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Saturday, May 26, 2012

Exchange 2010 Permissions summary and debugging

Depending on the situation there are four permissions your service account must have to function successfully in either a migration or using Sumatra calendar tools:

1.       Impersonation
2.       Full access
3.       Read access to the GC
4.       Other details: Allow Log On Locally

In which situations are these permissions used?

This summarizes the types of permissions you must use when using Sumatra calendar technology.
Use Permission
Migrating Calendar Data into Exchange

Resource mailboxes are Disabled accounts by default, so in a full-state calendar migration they are ENABLED temporarily so that the Sumatra process can populate data correctly.
“Faster simpler” ICS calendar migration to Exchange

Using the SuHoliday cmdlet or the Sumatra Pump on users
Putting holidays into user calendars requires only impersonation
Using the SuHoliday cmdlet or Sumatra Pump on resources
Full access
Why Full access in this case?  Impersonation will not work unless you enable the accounts.  In a migration there are many reasons for doing this, but for holidays that is a wasteful extra step.  Use Full access.
Terminating an Existing User
It’s basically a migration in reverse, so you use the same permissions as a migration
Removing broken meetings from resource or user calendars
Full access
Don’t mess around in this case.  You’re trying to scrub out bad data, don’t let low permissions get in the way of a fast job.


Impersonation grants the service account permission to ‘send-as’, and ‘receive-as’ the user account.   Note, however, that impersonation works only when the account is enabled.  For disabled accounts you will need full access.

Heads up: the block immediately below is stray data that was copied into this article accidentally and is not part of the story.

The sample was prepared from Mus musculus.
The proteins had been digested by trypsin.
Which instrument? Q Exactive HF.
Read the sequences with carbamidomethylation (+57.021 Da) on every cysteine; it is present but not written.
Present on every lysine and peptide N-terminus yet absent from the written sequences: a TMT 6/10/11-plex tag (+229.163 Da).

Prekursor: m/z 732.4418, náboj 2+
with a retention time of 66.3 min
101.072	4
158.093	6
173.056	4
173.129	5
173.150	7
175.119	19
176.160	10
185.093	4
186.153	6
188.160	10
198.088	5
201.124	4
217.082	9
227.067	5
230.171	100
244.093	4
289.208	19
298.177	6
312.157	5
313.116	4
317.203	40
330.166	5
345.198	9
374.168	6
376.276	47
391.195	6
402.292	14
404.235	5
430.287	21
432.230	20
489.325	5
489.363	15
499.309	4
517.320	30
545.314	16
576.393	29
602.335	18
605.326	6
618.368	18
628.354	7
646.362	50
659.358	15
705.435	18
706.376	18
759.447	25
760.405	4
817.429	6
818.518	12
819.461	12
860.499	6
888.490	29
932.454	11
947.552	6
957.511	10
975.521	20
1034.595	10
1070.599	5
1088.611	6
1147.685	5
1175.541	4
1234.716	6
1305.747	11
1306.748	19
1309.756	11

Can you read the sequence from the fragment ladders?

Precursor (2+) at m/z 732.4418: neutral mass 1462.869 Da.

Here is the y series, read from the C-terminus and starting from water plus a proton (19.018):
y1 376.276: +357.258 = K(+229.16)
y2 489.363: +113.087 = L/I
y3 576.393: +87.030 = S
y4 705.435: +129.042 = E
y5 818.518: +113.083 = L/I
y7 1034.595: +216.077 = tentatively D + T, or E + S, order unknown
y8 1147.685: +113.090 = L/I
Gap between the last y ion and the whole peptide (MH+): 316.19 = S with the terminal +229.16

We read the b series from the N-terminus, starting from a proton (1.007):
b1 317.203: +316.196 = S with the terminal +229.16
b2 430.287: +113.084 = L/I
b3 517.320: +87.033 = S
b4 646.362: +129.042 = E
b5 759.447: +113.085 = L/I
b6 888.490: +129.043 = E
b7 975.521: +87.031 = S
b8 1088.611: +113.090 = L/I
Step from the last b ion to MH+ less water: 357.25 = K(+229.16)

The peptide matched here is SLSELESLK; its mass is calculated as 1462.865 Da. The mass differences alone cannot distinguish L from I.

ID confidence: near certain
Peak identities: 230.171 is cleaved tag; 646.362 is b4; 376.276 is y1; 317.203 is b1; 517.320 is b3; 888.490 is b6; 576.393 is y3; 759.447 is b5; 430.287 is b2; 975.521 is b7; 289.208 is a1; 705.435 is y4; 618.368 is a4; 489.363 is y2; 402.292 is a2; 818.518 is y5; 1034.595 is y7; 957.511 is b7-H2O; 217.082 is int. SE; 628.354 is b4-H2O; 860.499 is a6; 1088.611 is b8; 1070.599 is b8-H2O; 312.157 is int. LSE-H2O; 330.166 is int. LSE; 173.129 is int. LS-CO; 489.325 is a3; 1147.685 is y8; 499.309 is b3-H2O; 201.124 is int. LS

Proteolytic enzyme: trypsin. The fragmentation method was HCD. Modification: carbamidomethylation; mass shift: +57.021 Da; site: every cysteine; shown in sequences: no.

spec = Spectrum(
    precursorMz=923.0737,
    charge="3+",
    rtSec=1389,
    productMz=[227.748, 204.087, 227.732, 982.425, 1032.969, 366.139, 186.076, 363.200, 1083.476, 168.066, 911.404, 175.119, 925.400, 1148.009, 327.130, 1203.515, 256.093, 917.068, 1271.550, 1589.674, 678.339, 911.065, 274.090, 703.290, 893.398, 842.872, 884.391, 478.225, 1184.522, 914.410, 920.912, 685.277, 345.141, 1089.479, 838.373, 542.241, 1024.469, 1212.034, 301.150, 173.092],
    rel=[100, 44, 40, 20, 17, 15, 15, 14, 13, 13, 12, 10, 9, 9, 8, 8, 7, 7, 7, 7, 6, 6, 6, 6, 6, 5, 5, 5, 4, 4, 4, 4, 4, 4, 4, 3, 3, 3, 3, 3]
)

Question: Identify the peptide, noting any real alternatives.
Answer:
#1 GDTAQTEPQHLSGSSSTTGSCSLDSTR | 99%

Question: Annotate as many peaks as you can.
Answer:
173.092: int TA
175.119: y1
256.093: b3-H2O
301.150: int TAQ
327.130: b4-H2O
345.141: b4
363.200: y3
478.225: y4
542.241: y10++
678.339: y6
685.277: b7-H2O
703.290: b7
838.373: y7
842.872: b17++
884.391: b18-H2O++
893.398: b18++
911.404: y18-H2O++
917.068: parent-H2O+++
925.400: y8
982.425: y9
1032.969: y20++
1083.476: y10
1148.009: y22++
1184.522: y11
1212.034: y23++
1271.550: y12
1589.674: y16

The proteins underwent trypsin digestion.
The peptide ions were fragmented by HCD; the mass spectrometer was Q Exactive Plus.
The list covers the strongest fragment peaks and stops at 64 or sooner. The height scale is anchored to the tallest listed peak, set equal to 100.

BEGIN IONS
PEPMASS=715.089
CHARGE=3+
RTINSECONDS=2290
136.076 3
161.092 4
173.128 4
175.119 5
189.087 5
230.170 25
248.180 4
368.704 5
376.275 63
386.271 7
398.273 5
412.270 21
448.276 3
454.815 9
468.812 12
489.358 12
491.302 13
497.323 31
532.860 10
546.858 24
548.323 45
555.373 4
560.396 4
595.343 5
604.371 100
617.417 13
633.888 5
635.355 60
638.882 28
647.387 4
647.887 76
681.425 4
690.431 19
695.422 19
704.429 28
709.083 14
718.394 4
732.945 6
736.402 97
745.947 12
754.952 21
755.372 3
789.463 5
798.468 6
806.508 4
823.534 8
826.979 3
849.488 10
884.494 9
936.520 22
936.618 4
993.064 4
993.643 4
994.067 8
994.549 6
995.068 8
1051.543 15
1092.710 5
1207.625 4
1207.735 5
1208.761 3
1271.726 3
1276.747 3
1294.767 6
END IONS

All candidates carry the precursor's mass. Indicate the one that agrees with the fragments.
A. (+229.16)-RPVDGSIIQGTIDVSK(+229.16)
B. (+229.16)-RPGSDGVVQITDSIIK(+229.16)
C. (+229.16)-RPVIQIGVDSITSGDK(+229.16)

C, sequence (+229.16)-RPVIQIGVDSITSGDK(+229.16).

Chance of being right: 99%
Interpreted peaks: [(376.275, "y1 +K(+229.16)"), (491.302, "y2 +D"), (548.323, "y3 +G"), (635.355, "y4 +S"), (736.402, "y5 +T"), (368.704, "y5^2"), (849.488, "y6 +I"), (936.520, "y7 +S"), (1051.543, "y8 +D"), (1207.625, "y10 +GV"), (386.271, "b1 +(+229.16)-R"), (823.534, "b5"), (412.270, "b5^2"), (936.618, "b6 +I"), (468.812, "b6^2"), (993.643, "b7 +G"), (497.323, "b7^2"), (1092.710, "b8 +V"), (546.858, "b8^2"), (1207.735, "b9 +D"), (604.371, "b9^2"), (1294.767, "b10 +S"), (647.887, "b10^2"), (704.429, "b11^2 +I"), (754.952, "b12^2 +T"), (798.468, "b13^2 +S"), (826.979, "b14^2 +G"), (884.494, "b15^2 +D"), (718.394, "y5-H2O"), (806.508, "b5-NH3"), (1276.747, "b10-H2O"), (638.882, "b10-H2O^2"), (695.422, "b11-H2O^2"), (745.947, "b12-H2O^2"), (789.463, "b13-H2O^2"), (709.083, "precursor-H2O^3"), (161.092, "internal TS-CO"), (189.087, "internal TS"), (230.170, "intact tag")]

To impersonate in Exchange 2010, create a new ManagementRoleAssignment (called “_suImp8”) for your service account (called “exsu”.)

Full Access, Send-as, Receive-as

Full Access grants the service account permission to access the user account.   Full access allows you to read from and write to folders in both enabled and disabled accounts.   If you are just cancelling meetings from the conference room, full access is sufficient.  If you want to send mail on behalf of a disabled user/room, you will also have to grant send-as receive-as (see the next section)
To grant your service account (called “exsu”,)  full access for a room (“crar210q”), use the add-mailboxpermission cmdlet.
    -Identity: crar210q
    -User: exsu@cod.sumatra.local
    -AccessRights: FullAccess
    -InheritanceType: All

Note that group policies sometimes prevent permissions from being inherited.  Please use Active Directory Users and Computers (ADUC) to ensure the permissions were set!  Find the account (crar210q) and right-hand click to obtain properties.  Select the security tab, then advanced. (If the security tab is missing, select Advanced Features under View.)   You can check the permissions, or the effective permissions.  You should not see deny checked!

Add Send-as, Receive-as

If you have to add send-as receive-as, here is the commandlet
    “CR 101B”
    -user: exsu
    -AccessRights:  genericall
    -ExtendedRights: "receive as","send as",
    -InheritanceType: All      

Read access to the Global Catalog

Many enterprises grant access to the global catalog if the user is a member of the domain.  If login is failing, anonymous access is probably disabled (since Windows 2000 DCs).  Make sure you are an authenticated user.

Other Details: Allow log on locally                       

Make sure your service account is allowed to log on locally (as in the Local security policy, or if you have multiple machines, set via Group Management Policy, screen shot below.) Otherwise you will generate a 401 error.
Note that in the example above we have both a specific service account and a Group of Service accounts.  Using groups in this way is an effective means of managing several accounts if you need to segment them for Exchange data insertion.